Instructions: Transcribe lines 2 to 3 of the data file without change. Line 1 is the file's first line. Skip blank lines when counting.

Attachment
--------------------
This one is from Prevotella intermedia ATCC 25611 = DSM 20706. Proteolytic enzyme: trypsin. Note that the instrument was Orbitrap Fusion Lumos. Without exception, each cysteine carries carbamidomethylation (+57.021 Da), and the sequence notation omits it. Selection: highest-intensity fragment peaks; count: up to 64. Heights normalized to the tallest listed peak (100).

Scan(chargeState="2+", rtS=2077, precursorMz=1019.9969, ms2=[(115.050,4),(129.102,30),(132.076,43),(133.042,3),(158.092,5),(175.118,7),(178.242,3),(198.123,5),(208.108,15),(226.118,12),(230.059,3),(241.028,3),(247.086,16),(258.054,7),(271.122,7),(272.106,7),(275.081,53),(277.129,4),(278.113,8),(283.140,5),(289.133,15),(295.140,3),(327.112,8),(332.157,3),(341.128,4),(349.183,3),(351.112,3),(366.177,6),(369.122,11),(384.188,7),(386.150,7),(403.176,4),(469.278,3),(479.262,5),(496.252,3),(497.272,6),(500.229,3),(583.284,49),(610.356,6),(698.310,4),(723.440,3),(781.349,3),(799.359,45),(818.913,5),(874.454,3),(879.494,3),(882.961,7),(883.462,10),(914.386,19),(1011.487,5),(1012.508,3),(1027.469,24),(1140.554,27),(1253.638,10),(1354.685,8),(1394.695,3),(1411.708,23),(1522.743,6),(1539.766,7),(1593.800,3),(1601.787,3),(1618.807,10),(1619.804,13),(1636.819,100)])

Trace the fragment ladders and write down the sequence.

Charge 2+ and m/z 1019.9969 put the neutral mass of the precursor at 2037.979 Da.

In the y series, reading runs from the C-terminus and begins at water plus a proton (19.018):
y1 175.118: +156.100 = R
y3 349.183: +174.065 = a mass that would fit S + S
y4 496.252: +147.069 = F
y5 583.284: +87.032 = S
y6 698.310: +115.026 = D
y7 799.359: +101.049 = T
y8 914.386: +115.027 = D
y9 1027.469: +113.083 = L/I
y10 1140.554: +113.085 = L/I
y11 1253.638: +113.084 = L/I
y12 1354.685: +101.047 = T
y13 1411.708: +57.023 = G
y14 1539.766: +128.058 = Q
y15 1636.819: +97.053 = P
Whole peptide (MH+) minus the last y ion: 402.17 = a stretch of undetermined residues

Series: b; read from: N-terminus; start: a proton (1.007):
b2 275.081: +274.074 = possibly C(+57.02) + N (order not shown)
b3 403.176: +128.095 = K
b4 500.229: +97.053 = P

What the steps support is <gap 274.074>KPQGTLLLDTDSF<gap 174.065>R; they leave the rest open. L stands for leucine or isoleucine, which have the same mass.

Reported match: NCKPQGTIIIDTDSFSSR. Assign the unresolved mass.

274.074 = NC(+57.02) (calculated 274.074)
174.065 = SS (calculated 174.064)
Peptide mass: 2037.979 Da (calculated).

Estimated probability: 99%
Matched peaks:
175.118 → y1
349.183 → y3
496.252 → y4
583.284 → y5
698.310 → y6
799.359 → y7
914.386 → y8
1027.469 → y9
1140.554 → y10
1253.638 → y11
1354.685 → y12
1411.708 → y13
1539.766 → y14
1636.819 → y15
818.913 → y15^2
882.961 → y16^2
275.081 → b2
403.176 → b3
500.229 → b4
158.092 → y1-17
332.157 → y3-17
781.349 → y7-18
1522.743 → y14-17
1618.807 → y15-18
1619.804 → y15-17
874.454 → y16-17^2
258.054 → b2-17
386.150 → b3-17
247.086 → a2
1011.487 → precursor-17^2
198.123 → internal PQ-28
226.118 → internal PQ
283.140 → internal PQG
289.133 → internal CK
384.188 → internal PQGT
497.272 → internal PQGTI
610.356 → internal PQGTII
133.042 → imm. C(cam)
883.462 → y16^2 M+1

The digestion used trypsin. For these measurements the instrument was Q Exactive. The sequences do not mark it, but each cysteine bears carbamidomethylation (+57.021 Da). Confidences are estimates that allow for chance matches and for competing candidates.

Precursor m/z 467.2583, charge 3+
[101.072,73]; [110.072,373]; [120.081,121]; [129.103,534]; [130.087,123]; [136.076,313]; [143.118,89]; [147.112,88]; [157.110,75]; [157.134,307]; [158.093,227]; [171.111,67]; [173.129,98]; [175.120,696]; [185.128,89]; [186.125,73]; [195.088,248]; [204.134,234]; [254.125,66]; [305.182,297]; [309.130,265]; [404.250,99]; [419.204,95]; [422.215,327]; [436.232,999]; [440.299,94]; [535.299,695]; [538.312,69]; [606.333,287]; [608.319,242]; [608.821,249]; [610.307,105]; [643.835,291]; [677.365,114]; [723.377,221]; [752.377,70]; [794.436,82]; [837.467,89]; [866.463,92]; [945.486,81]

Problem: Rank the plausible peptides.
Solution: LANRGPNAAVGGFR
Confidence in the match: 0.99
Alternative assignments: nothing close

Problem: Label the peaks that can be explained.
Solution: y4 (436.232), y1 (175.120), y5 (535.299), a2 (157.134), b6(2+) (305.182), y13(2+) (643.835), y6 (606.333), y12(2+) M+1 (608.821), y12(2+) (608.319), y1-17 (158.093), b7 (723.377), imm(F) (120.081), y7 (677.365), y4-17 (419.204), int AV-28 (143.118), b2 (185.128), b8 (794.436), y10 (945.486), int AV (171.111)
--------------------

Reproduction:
Scan(chargeState="2+", rtS=2077, precursorMz=1019.9969, ms2=[(115.050,4),(129.102,30),(132.076,43),(133.042,3),(158.092,5),(175.118,7),(178.242,3),(198.123,5),(208.108,15),(226.118,12),(230.059,3),(241.028,3),(247.086,16),(258.054,7),(271.122,7),(272.106,7),(275.081,53),(277.129,4),(278.113,8),(283.140,5),(289.133,15),(295.140,3),(327.112,8),(332.157,3),(341.128,4),(349.183,3),(351.112,3),(366.177,6),(369.122,11),(384.188,7),(386.150,7),(403.176,4),(469.278,3),(479.262,5),(496.252,3),(497.272,6),(500.229,3),(583.284,49),(610.356,6),(698.310,4),(723.440,3),(781.349,3),(799.359,45),(818.913,5),(874.454,3),(879.494,3),(882.961,7),(883.462,10),(914.386,19),(1011.487,5),(1012.508,3),(1027.469,24),(1140.554,27),(1253.638,10),(1354.685,8),(1394.695,3),(1411.708,23),(1522.743,6),(1539.766,7),(1593.800,3),(1601.787,3),(1618.807,10),(1619.804,13),(1636.819,100)])

Trace the fragment ladders and write down the sequence.